SARASOTA COUNTY - Wildlife officials are looking for a man they say may be stealing sea turtle eggs. It happened two weeks ago on Casey Key. They say someone even snapped a photo of the guy in the act.
Investigators are now asking for the public's help.
The Florida Fish and Wildlife Conservation Commission is looking for the man captured in the photos, which were taken by a woman on the beach as she questioned why it appeared he was taking turtle eggs.
"At the same time in a somewhat covert manner took her phone out and took some pictures," says FWC Investigator Scott Kirsch.
The unidentified woman told officials the incident happened on August 13th; saying the man claimed that where he is from they collect them to let them hatch and then release.
Here in Florida however, "It's a pretty serious offense. These are protected species. It's a third degree felony." Punishable with a $5,000 fine and up to five years in prison.
Those we found on the beach Thursday, like Bob Kolosa, are upset. "I am shocked that in this day and age someone would try to disrupt the turtles."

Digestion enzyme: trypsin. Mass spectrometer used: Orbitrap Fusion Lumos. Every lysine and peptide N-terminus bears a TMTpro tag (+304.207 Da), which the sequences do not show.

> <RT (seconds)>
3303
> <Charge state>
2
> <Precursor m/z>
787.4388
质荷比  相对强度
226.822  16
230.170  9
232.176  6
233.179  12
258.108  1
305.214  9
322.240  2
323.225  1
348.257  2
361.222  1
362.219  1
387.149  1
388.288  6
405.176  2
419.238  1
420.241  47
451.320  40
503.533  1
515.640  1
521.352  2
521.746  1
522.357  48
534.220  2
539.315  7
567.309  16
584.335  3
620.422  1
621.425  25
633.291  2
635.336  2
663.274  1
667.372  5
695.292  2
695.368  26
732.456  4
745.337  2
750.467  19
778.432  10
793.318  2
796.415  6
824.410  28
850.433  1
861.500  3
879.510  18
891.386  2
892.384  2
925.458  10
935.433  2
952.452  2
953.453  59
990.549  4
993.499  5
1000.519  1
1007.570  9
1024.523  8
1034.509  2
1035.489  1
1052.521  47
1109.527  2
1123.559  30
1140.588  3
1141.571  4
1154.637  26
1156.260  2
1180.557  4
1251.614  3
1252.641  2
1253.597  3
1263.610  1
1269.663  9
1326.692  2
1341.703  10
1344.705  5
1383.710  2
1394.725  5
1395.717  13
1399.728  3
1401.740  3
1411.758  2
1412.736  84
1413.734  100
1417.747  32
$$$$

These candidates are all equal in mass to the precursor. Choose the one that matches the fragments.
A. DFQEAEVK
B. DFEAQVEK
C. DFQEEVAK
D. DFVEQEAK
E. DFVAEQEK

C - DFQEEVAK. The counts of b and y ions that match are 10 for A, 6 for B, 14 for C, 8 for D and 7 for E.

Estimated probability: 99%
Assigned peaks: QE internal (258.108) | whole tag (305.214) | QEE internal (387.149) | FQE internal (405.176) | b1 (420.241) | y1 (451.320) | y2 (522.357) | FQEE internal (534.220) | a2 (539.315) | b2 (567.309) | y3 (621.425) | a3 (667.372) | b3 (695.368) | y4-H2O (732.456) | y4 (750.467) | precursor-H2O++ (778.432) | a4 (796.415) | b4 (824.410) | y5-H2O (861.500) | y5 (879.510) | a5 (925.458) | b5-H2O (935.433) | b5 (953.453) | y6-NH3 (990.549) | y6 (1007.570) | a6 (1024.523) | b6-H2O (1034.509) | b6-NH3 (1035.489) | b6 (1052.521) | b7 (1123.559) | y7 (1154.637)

Visiting from New Jersey, Janet Buba is also concerned. "I don't understand why someone would actually do something like that. I would think they did not understand English or were after their own monetary gain."
In some cultures the eggs are considered a delicacy.
Those who patrol the beaches there daily, like biologist Sarah Hirsch with Mote Marine Laboratory, work hard to help out the little guys. She says messing with eggs is rare. "It was surprising for us to find out."
In 2012 there were record numbers of nests. This year Mote has reported more than 2,200 Loggerhead nests, of which around 900 were on Casey Key. Also more Green Turtle nests then in years past.
Hirsch says they are still busy trying to educate people on basically just keeping things out of their way and staying out of their way. "We are always out here talking with the public and getting them engaged. That is the best way to get people on your side is to educate them about the turtles."
Volunteers, patrollers, law enforcement, and even just someone with a cell phone camera; a lot of people are looking out for our annual visitors because it's just tough being a turtle. "It's nice to know there are people who will be that additional set of eyes for law enforcement. Help protect the resources. I just encourage people that if they see something they are unsure of then call us. Don't put yourself in harm’s way."
If you know anything about this case you are urged to call the FWC. You can call toll free 24 hours a day at 1-888-404-3922.